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Whether we like it or not, Media Studies has entered the final countdown.  65% of you will leave to pursue your SEE projects on May 13th (appropriately, a Friday), and the rest of you will endure less than a month after that before the end of things.  I want us to end well—no bangs and no whimpers—and that will take a concerted effort on your part.

The most recent adversarial grades, covering our attempts to generate a DAMAGES framework for film criticism, have been entered directly into the gradebook.  Your score reflects the number of points you earned:

  • 24-36: A (90-100)
  • 12-21: B (80-89)
  • 0-9: C (70-79)

The relative lack of points underscores the necessity of augmentation.  You must seize the opportunities provided to improve your grade, and as the year ends, those opportunities may very well determine your final average.

What follows is an overview of how the TV projects will be adversarially discussed, collected, and scored from April 25th through April 29th.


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Note: This post will become an adversarial prompt after a few days of discussion in class.  Watch the assignment tabs at the right of the page for more.

We’ll begin our look at movies with lists, primarily those provided by the American Film Institute.  For each list, you will work in small groups to answer a series of questions designed to connect your knowledge and experience with the experience and knowledge of experts.

First, the top ten from the AFI’s list of the 100 greatest movies of all time:

9 VERTIGO 1958

The movies were chosen according to these criteria:

  • Feature length: Narrative format typically over 60 minutes long
  • American film: English language, with significant creative and/or financial production from the United States
  • Critical Recognition: Formal commendation in print, television, and digital media
  • Major Award Winner: Recognition from competitive events including awards from peer groups, critics, guilds, and major film festivals
  • Popularity Over Time: Includes success at the box office, television and cable airings, and DVD/VHS sales and rentals
  • Historical Significance: A film’s mark on the history of the moving image through visionary narrative devices, technical innovation or other groundbreaking achievements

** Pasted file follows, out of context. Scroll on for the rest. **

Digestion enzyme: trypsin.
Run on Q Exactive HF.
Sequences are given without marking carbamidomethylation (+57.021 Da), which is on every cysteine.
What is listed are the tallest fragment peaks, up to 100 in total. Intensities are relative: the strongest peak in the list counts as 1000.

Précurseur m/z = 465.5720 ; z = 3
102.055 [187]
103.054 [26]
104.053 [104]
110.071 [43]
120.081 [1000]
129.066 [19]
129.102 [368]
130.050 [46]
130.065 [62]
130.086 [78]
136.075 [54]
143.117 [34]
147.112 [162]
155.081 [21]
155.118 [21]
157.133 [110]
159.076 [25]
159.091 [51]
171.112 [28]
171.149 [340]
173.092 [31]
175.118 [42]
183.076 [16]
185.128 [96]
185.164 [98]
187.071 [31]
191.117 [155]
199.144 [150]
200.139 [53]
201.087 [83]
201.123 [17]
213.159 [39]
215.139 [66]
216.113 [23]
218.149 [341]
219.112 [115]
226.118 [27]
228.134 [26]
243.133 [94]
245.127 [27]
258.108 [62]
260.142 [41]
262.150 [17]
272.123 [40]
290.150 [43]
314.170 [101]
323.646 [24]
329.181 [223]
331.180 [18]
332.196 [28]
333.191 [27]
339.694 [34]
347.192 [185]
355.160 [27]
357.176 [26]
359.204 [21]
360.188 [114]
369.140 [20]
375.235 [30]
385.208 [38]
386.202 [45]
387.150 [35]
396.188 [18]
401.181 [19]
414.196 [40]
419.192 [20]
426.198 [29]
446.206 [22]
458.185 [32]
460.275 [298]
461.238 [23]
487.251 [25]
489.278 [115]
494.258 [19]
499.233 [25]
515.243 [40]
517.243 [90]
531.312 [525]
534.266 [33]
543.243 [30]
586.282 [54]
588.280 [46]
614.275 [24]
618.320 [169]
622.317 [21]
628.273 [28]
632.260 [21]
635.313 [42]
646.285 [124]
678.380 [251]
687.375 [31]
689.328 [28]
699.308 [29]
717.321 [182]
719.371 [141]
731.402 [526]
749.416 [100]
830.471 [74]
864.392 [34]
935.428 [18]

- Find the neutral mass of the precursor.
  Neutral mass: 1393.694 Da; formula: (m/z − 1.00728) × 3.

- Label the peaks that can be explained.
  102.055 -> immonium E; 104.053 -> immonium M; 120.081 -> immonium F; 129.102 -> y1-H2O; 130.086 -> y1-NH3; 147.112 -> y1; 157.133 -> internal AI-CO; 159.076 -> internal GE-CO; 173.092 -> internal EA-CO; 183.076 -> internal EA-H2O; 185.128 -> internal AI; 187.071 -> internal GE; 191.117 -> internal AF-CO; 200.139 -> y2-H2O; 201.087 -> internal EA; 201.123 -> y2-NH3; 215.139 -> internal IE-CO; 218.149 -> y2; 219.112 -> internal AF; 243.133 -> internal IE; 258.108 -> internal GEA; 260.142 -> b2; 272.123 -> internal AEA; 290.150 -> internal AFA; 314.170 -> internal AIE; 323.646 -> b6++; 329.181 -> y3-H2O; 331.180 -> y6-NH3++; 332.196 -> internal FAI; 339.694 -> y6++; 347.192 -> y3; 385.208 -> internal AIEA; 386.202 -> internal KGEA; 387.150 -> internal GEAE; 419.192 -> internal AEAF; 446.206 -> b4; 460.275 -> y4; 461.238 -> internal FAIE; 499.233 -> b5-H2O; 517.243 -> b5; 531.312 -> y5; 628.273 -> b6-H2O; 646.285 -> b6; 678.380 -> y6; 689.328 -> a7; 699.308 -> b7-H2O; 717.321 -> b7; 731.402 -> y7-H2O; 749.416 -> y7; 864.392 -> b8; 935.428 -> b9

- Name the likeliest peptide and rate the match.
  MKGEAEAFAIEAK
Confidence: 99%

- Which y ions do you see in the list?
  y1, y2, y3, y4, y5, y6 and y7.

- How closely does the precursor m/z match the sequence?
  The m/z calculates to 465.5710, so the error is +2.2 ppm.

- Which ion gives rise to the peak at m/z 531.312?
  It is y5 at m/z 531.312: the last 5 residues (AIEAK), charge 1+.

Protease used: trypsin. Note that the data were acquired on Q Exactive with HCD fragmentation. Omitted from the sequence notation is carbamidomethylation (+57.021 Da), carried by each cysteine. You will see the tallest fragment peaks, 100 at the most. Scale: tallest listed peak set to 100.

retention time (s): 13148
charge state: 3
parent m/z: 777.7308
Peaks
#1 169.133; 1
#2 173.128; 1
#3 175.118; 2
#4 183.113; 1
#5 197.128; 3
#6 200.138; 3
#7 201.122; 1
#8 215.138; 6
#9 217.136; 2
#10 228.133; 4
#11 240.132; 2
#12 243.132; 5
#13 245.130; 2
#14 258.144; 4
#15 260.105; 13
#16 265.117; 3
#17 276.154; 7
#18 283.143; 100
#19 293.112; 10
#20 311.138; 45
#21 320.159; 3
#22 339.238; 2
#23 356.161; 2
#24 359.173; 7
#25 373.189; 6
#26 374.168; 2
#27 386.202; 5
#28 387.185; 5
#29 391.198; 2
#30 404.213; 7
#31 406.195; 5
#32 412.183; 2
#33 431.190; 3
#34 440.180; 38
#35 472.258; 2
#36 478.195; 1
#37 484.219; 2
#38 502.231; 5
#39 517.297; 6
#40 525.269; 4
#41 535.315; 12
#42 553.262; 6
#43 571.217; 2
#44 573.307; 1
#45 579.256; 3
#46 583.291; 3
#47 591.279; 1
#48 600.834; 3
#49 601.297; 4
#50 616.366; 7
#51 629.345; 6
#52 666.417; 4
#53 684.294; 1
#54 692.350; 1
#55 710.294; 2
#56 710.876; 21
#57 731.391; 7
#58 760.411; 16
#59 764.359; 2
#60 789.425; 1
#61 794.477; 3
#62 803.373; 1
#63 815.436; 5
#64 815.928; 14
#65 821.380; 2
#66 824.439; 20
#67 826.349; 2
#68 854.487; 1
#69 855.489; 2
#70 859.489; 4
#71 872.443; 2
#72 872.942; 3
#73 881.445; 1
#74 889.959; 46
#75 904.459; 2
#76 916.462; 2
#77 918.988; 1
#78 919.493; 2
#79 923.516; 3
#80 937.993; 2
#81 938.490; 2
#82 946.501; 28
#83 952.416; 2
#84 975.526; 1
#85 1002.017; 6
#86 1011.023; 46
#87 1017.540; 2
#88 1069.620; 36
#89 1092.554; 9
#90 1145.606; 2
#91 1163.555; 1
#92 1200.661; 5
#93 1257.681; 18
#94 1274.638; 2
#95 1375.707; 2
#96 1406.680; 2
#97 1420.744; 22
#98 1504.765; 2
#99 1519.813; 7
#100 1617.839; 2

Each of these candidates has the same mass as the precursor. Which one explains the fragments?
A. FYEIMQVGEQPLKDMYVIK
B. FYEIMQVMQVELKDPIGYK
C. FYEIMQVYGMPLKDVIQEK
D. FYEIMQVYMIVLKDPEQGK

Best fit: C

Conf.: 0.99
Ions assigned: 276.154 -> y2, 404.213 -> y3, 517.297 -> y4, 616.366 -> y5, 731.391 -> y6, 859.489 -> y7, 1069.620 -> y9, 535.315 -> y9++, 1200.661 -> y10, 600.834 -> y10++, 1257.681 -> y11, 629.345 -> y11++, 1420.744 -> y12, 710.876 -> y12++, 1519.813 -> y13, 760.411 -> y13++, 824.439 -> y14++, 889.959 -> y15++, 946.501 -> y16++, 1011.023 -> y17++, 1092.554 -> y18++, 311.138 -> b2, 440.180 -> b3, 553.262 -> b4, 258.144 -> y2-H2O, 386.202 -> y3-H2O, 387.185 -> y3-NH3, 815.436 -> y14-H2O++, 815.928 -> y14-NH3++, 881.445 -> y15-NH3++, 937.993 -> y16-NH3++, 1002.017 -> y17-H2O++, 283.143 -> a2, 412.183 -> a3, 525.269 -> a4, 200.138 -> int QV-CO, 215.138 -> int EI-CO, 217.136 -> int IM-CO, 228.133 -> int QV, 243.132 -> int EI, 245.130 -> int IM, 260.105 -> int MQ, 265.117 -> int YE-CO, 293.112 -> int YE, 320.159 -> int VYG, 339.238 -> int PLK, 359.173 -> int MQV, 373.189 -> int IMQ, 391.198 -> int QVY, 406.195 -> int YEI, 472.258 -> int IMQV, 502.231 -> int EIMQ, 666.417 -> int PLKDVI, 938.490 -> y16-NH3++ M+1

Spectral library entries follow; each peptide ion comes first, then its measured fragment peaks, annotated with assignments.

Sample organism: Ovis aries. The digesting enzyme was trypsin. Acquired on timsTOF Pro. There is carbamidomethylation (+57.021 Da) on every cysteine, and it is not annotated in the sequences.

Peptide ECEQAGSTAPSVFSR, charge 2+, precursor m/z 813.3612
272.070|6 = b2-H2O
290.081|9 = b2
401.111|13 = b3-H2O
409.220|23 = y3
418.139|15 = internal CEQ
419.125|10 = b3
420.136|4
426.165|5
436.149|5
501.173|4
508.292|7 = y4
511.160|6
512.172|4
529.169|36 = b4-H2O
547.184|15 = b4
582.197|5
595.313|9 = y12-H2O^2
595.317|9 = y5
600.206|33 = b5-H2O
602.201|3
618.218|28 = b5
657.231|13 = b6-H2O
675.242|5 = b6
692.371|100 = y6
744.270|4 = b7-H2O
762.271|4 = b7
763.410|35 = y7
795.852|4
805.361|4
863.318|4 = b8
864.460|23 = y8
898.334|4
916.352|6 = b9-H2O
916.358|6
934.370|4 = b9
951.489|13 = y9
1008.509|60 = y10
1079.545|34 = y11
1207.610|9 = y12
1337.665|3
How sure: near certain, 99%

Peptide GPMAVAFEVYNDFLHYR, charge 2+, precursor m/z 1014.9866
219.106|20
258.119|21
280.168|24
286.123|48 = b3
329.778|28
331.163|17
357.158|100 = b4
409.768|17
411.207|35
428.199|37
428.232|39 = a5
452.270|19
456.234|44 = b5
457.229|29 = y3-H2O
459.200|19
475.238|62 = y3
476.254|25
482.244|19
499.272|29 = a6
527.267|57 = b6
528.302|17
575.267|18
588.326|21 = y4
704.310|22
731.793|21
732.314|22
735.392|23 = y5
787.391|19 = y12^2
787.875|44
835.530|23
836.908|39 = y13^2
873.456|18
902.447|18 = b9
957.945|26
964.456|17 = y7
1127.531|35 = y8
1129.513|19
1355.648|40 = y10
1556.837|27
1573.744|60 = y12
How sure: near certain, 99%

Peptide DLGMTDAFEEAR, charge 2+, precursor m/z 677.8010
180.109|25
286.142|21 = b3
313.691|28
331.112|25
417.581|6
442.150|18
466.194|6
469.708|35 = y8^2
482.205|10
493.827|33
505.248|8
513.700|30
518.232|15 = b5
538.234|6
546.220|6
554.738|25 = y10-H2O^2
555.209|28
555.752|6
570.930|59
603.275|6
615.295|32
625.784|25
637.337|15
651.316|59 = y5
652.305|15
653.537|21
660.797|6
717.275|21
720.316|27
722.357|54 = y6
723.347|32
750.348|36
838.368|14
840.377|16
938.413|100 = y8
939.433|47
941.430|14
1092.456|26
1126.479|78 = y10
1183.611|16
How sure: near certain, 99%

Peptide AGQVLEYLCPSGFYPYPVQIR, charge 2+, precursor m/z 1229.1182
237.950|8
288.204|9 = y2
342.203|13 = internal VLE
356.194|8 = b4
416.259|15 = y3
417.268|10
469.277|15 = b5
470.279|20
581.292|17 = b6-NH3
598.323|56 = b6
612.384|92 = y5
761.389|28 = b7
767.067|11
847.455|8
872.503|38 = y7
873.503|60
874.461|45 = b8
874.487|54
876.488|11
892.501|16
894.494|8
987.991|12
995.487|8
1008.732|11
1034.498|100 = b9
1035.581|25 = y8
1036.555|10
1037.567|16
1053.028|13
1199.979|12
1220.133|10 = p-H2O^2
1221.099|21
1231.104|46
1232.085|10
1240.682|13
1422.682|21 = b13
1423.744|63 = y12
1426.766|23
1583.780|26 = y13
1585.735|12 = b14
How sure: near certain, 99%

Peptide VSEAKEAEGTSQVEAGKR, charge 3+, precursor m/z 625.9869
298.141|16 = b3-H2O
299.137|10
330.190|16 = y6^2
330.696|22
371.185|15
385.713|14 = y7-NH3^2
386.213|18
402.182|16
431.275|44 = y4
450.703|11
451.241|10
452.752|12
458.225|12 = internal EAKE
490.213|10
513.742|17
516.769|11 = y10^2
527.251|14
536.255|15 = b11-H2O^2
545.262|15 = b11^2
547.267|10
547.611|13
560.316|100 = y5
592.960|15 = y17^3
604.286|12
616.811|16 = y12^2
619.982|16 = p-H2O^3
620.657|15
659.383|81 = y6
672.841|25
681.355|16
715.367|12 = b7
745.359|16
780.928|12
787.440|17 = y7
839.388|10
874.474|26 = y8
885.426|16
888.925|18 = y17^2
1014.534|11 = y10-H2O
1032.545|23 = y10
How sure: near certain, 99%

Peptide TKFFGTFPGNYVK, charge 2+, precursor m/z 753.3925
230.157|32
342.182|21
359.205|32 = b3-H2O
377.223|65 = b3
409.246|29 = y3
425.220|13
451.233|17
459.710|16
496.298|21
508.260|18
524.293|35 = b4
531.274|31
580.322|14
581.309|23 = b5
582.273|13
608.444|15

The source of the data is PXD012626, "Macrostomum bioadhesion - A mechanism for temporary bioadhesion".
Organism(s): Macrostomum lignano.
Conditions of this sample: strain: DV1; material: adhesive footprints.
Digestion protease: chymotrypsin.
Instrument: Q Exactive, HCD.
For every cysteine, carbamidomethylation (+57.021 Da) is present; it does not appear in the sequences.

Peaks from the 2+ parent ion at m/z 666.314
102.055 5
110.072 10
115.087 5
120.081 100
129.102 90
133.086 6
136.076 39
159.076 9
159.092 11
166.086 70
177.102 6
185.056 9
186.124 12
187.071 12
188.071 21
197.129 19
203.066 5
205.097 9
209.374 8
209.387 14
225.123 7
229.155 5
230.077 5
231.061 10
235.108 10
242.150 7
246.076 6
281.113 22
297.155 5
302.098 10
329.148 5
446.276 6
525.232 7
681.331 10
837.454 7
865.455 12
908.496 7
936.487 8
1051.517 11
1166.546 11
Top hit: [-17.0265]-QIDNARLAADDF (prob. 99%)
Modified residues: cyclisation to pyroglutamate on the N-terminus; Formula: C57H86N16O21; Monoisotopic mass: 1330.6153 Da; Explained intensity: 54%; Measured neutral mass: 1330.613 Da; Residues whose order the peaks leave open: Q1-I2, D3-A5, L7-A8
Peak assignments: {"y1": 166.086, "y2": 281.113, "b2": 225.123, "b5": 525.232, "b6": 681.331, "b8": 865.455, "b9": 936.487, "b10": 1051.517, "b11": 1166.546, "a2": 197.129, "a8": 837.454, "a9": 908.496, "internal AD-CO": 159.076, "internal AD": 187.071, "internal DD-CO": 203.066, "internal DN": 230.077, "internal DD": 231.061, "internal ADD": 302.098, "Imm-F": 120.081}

• Cultural Impact: A film’s mark on American society in matters of style and substance

For this first list, you have four tasks, which are outlined below.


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Copyright Bill Waterson.

It would be easy to lose ourselves in a study of television, a medium that lends itself to a complex discussion of the creator/audience dynamic as easily as to jeremiads about our national health.  What I’d like to suggest is a more focused kind of lost, if we can use a paradox: delving into a favorite program to find new meaning.  You will choose a program (perhaps a set of programs) and set off to explore, offering in the end a serious analysis, interpretation, and evaluation of what you have found.  And I am encouraging collaboration on this one; you are welcome to work alone, but it may require earnest collaboration to deal with the sheer volume of data you are mining.

First, let me confuse things a bit.  I am going to give you two documents that have been given to every iteration of this class, but you are not required to use either.  You will be given no due dates to fill in the blanks below, nor will you be graded on the formative process.  There will be a formative process, but the final product is what matters—just like the final product produced through this last post mattered.  You (and hopefully a partner or two) will conceive, create, and refine a paper that answers each requirement outlined here, but how you arrive at those answers is up to you:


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James Jean, "Maze" (2008)

Freud defines the id as the primal and animalistic engine of desire at our cores, and quite a few jokes could be made here about what that means on the Internet.  For now, consider that the id is there first, according to this theory; the ego and super-ego develop later, and only through the interaction of the three do we obtain an identity.

You could, of course, list many different kinds of identities:  drivers’ licenses, passports, fake ones, secret ones, even proposed Internet ones (appropriately enough).  But in the end, there must be a core identity—an answer to the question, “Who are you?” that is indelible and true.  You might identify with a particular group, for instance, but that doesn’t mean you fit its stereotype.  You might be obsessed with a book or movie or TV show, but that doesn’t necessarily define you.  If you were given only five minutes, how would you answer that question?  Who are you?